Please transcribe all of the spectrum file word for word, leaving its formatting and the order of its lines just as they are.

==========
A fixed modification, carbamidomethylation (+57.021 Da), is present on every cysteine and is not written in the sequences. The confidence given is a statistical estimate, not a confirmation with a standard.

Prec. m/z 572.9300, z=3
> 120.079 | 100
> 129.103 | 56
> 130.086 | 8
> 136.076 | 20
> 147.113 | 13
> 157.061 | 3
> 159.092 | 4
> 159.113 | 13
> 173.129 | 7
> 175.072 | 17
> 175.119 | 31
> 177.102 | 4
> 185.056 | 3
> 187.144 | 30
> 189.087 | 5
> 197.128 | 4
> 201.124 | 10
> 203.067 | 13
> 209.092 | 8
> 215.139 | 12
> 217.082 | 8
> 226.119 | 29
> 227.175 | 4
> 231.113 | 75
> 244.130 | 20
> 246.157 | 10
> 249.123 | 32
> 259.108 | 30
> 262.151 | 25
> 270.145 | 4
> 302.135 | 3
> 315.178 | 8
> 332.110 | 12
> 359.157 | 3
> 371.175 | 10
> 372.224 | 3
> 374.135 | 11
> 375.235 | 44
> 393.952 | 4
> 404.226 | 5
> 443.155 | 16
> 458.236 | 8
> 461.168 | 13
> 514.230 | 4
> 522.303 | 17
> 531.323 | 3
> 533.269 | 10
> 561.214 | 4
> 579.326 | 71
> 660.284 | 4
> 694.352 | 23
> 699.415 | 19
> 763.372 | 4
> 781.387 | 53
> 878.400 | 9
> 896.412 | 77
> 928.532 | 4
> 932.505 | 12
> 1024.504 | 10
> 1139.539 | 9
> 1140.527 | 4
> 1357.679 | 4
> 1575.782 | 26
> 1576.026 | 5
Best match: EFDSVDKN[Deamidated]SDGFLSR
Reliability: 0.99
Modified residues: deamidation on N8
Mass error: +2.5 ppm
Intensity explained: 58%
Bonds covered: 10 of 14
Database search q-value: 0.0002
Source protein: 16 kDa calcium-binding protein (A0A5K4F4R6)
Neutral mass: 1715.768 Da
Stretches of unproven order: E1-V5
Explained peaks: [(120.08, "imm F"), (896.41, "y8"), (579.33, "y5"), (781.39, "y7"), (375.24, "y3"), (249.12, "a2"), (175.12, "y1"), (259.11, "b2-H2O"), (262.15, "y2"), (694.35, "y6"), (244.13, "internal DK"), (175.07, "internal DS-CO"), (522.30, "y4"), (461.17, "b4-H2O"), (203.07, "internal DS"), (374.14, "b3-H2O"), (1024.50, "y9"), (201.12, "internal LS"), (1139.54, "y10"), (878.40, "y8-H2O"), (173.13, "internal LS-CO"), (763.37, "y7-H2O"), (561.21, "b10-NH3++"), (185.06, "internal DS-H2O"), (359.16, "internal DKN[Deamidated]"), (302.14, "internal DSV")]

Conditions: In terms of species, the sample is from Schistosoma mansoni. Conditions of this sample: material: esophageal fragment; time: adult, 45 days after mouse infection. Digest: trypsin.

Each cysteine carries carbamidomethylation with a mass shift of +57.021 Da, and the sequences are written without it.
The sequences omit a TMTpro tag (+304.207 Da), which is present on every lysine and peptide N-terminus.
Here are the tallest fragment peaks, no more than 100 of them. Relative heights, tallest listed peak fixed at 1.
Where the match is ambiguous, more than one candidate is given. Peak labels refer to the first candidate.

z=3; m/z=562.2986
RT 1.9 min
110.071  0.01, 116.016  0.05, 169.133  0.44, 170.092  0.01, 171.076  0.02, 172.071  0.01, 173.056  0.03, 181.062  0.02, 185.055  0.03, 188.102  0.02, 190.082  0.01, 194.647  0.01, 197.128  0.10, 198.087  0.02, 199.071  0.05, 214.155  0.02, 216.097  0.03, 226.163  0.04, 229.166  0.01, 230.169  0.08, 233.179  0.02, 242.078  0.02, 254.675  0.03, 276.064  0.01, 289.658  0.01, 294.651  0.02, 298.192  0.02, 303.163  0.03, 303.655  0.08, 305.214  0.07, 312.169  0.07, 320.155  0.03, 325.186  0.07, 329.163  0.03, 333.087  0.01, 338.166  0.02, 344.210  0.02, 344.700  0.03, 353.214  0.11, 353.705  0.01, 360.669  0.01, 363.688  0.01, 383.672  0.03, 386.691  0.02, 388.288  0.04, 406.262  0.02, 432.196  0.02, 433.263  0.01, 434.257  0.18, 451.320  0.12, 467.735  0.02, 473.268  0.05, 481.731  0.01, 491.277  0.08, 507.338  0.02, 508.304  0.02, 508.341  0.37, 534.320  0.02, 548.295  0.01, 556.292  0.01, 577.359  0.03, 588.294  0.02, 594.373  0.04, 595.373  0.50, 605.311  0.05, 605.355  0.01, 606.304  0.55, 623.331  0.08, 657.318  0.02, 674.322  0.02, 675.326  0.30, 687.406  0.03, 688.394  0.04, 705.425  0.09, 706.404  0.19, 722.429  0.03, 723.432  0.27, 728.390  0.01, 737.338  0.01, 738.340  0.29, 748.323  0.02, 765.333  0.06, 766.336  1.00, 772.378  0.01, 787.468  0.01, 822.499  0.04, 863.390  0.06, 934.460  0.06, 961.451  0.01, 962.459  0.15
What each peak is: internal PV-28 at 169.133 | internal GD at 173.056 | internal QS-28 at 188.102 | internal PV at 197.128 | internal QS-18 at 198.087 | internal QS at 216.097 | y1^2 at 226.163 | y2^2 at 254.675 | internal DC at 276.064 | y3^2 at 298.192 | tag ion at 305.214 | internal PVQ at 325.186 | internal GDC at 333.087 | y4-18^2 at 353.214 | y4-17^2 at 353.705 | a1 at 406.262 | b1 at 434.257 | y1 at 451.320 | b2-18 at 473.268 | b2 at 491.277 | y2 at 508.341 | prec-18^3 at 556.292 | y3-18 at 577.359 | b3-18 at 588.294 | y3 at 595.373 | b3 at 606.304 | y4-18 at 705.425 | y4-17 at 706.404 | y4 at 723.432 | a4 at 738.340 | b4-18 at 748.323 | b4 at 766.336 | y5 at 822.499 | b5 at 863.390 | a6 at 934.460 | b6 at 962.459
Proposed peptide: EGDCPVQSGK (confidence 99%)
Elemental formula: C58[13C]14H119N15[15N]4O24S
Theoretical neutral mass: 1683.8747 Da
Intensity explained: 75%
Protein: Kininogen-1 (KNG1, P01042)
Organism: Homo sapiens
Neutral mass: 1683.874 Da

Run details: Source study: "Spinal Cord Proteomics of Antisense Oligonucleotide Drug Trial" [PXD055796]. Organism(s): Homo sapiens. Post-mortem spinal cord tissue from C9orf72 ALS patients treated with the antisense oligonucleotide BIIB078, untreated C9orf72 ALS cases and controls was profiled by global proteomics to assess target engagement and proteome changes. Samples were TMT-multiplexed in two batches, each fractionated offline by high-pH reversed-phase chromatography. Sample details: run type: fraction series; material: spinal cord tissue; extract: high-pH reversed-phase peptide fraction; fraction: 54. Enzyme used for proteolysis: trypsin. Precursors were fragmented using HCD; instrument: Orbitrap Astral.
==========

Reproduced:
A fixed modification, carbamidomethylation (+57.021 Da), is present on every cysteine and is not written in the sequences. The confidence given is a statistical estimate, not a confirmation with a standard.

Prec. m/z 572.9300, z=3
> 120.079 | 100
> 129.103 | 56
> 130.086 | 8
> 136.076 | 20
> 147.113 | 13
> 157.061 | 3
> 159.092 | 4
> 159.113 | 13
> 173.129 | 7
> 175.072 | 17
> 175.119 | 31
> 177.102 | 4
> 185.056 | 3
> 187.144 | 30
> 189.087 | 5
> 197.128 | 4
> 201.124 | 10
> 203.067 | 13
> 209.092 | 8
> 215.139 | 12
> 217.082 | 8
> 226.119 | 29
> 227.175 | 4
> 231.113 | 75
> 244.130 | 20
> 246.157 | 10
> 249.123 | 32
> 259.108 | 30
> 262.151 | 25
> 270.145 | 4
> 302.135 | 3
> 315.178 | 8
> 332.110 | 12
> 359.157 | 3
> 371.175 | 10
> 372.224 | 3
> 374.135 | 11
> 375.235 | 44
> 393.952 | 4
> 404.226 | 5
> 443.155 | 16
> 458.236 | 8
> 461.168 | 13
> 514.230 | 4
> 522.303 | 17
> 531.323 | 3
> 533.269 | 10
> 561.214 | 4
> 579.326 | 71
> 660.284 | 4
> 694.352 | 23
> 699.415 | 19
> 763.372 | 4
> 781.387 | 53
> 878.400 | 9
> 896.412 | 77
> 928.532 | 4
> 932.505 | 12
> 1024.504 | 10
> 1139.539 | 9
> 1140.527 | 4
> 1357.679 | 4
> 1575.782 | 26
> 1576.026 | 5
Best match: EFDSVDKN[Deamidated]SDGFLSR
Reliability: 0.99
Modified residues: deamidation on N8
Mass error: +2.5 ppm
Intensity explained: 58%
Bonds covered: 10 of 14
Database search q-value: 0.0002
Source protein: 16 kDa calcium-binding protein (A0A5K4F4R6)
Neutral mass: 1715.768 Da
Stretches of unproven order: E1-V5
Explained peaks: [(120.08, "imm F"), (896.41, "y8"), (579.33, "y5"), (781.39, "y7"), (375.24, "y3"), (249.12, "a2"), (175.12, "y1"), (259.11, "b2-H2O"), (262.15, "y2"), (694.35, "y6"), (244.13, "internal DK"), (175.07, "internal DS-CO"), (522.30, "y4"), (461.17, "b4-H2O"), (203.07, "internal DS"), (374.14, "b3-H2O"), (1024.50, "y9"), (201.12, "internal LS"), (1139.54, "y10"), (878.40, "y8-H2O"), (173.13, "internal LS-CO"), (763.37, "y7-H2O"), (561.21, "b10-NH3++"), (185.06, "internal DS-H2O"), (359.16, "internal DKN[Deamidated]"), (302.14, "internal DSV")]

Conditions: In terms of species, the sample is from Schistosoma mansoni. Conditions of this sample: material: esophageal fragment; time: adult, 45 days after mouse infection. Digest: trypsin.

Each cysteine carries carbamidomethylation with a mass shift of +57.021 Da, and the sequences are written without it.
The sequences omit a TMTpro tag (+304.207 Da), which is present on every lysine and peptide N-terminus.
Here are the tallest fragment peaks, no more than 100 of them. Relative heights, tallest listed peak fixed at 1.
Where the match is ambiguous, more than one candidate is given. Peak labels refer to the first candidate.

z=3; m/z=562.2986
RT 1.9 min
110.071  0.01, 116.016  0.05, 169.133  0.44, 170.092  0.01, 171.076  0.02, 172.071  0.01, 173.056  0.03, 181.062  0.02, 185.055  0.03, 188.102  0.02, 190.082  0.01, 194.647  0.01, 197.128  0.10, 198.087  0.02, 199.071  0.05, 214.155  0.02, 216.097  0.03, 226.163  0.04, 229.166  0.01, 230.169  0.08, 233.179  0.02, 242.078  0.02, 254.675  0.03, 276.064  0.01, 289.658  0.01, 294.651  0.02, 298.192  0.02, 303.163  0.03, 303.655  0.08, 305.214  0.07, 312.169  0.07, 320.155  0.03, 325.186  0.07, 329.163  0.03, 333.087  0.01, 338.166  0.02, 344.210  0.02, 344.700  0.03, 353.214  0.11, 353.705  0.01, 360.669  0.01, 363.688  0.01, 383.672  0.03, 386.691  0.02, 388.288  0.04, 406.262  0.02, 432.196  0.02, 433.263  0.01, 434.257  0.18, 451.320  0.12, 467.735  0.02, 473.268  0.05, 481.731  0.01, 491.277  0.08, 507.338  0.02, 508.304  0.02, 508.341  0.37, 534.320  0.02, 548.295  0.01, 556.292  0.01, 577.359  0.03, 588.294  0.02, 594.373  0.04, 595.373  0.50, 605.311  0.05, 605.355  0.01, 606.304  0.55, 623.331  0.08, 657.318  0.02, 674.322  0.02, 675.326  0.30, 687.406  0.03, 688.394  0.04, 705.425  0.09, 706.404  0.19, 722.429  0.03, 723.432  0.27, 728.390  0.01, 737.338  0.01, 738.340  0.29, 748.323  0.02, 765.333  0.06, 766.336  1.00, 772.378  0.01, 787.468  0.01, 822.499  0.04, 863.390  0.06, 934.460  0.06, 961.451  0.01, 962.459  0.15
What each peak is: internal PV-28 at 169.133 | internal GD at 173.056 | internal QS-28 at 188.102 | internal PV at 197.128 | internal QS-18 at 198.087 | internal QS at 216.097 | y1^2 at 226.163 | y2^2 at 254.675 | internal DC at 276.064 | y3^2 at 298.192 | tag ion at 305.214 | internal PVQ at 325.186 | internal GDC at 333.087 | y4-18^2 at 353.214 | y4-17^2 at 353.705 | a1 at 406.262 | b1 at 434.257 | y1 at 451.320 | b2-18 at 473.268 | b2 at 491.277 | y2 at 508.341 | prec-18^3 at 556.292 | y3-18 at 577.359 | b3-18 at 588.294 | y3 at 595.373 | b3 at 606.304 | y4-18 at 705.425 | y4-17 at 706.404 | y4 at 723.432 | a4 at 738.340 | b4-18 at 748.323 | b4 at 766.336 | y5 at 822.499 | b5 at 863.390 | a6 at 934.460 | b6 at 962.459
Proposed peptide: EGDCPVQSGK (confidence 99%)
Elemental formula: C58[13C]14H119N15[15N]4O24S
Theoretical neutral mass: 1683.8747 Da
Intensity explained: 75%
Protein: Kininogen-1 (KNG1, P01042)
Organism: Homo sapiens
Neutral mass: 1683.874 Da

Run details: Source study: "Spinal Cord Proteomics of Antisense Oligonucleotide Drug Trial" [PXD055796]. Organism(s): Homo sapiens. Post-mortem spinal cord tissue from C9orf72 ALS patients treated with the antisense oligonucleotide BIIB078, untreated C9orf72 ALS cases and controls was profiled by global proteomics to assess target engagement and proteome changes. Samples were TMT-multiplexed in two batches, each fractionated offline by high-pH reversed-phase chromatography. Sample details: run type: fraction series; material: spinal cord tissue; extract: high-pH reversed-phase peptide fraction; fraction: 54. Enzyme used for proteolysis: trypsin. Precursors were fragmented using HCD; instrument: Orbitrap Astral.